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A graduating student wears a money lei on June 14, in Pasadena, California. Photo: Robyn Beck/AFP/Getty Images

Most middle-class parents view paying for college as a moral obligation, not just a budgetary challenge, according to new research by New York University associate professor Caitlin Zaloom, the New York Times reports.

Driving the news: Even when money isn't a problem, Operation Varsity Blues illustrates that some parents will go to great, possibly illegal lengths to secure the "right" school for their children. Wealthy parents — dentistry professors, doctors, executives, actors and lawyers — funded what the DOJ has called the biggest admissions scam in U.S. history, to secure spots for their kids at the University of Texas, Yale, Georgetown and other schools.

What they found: Zaloom argues that paying for college complicates how parents save for their own futures and how they pay for their children's development. Coming up with the cash to pay for college can deplete parents' retirement funds and drop them out of the middle class.

  • Through 160 interviews with college students and their parents over 7 years, Zaloom found that parents and their children will "prioritize the 'right' school — and then find ways to meet the cost, no matter what it takes," per the NYT.
  • Zaloom argues that this pressure to get kids into college has "fundamentally changed the experience of being middle class" in the U.S.
  • The research also resulted in the notion of "social speculation," wherein parents wager money today, betting their children's education will secure them a future space in the middle class.

The big picture: The cost of going to public or private school has been ratcheting up for decades. Zaloom writes in the NYT that the average yearly cost of attending an American university totals $50,000, while less than 5% of Americans have college savings accounts. Meanwhile, the Fed says student loans are smothering the housing market and more Democratic 2020 candidates are campaigning on the promise of tuition-free college.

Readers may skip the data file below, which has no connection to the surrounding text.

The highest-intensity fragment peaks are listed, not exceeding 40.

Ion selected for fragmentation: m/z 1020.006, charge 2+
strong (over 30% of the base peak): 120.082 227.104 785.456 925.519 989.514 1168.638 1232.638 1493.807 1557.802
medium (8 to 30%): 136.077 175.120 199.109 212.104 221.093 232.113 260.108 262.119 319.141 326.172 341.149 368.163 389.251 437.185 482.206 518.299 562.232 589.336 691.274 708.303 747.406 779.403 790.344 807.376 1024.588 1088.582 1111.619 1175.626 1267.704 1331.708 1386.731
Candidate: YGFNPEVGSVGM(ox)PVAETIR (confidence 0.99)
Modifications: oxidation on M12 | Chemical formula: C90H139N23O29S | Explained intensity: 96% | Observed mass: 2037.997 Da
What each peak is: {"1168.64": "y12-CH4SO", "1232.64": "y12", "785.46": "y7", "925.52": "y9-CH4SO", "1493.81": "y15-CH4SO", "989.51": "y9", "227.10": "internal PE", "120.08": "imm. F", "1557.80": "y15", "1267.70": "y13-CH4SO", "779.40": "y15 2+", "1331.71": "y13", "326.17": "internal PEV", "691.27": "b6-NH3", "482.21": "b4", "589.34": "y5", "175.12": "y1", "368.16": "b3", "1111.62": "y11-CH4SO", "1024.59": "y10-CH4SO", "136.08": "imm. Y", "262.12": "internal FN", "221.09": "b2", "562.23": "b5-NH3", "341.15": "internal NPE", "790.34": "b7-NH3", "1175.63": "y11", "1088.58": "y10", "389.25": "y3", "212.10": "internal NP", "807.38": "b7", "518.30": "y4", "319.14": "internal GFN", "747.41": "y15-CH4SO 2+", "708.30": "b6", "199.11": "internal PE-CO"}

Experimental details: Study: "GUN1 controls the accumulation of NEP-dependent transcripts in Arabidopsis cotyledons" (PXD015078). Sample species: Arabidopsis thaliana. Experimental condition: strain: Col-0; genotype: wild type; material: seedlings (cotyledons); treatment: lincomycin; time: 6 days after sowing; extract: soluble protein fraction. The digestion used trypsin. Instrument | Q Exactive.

Go deeper: How paying for college is changing middle-class life

Go deeper

Scoop: Former OMB director to set up Pro-Trump think tanks

OMB Director Russ Vought parfticipates in a photo-op for the printing of President Donald Trumps budget for Fiscal Year 2020 at the Government Publishing Office in Washington on Thursday, March 7, 2019. (Photo By Bill Clark/CQ Roll Call)

Russ Vought, who led Donald Trump's Office of Management and Budget, plans to announce two pro-Trump organizations Tuesday, aiming to provide the ideological ammunition to sustain Trump's political movement after his departure from the White House.

Why it matters: The Center for American Restoration and an advocacy arm, America Restoration Action, will try to keep cultural issues that animated Trump’s presidency on the public agenda, according to people familiar with the matter.

Janet Yellen confirmed as Treasury secretary

Janet Yellen. Photo: Alex Wong/Getty Images

The Senate voted 84-15 to confirm Janet Yellen as Treasury secretary on Monday.

Why it matters: Yellen is the first woman to serve as Treasury secretary, a Cabinet position that will be crucial in helping steer the country out of the pandemic-induced economic crisis.

Dan Primack, author of Pro Rata
4 hours ago - Economy & Business

Scoop: Red Sox strike out on deal to go public

Illustration: Sarah Grillo/Axios

The parent company of the Boston Red Sox and Liverpool F.C. has ended talks to sell a minority ownership stake to RedBall Acquisition, a SPAC formed by longtime baseball executive Billy Beane and investor Gerry Cardinale, Axios has learned from multiple sources. An alternative investment, structured more like private equity, remains possible.

Why it matters: Red Sox fans won't be able to buy stock in the team any time soon.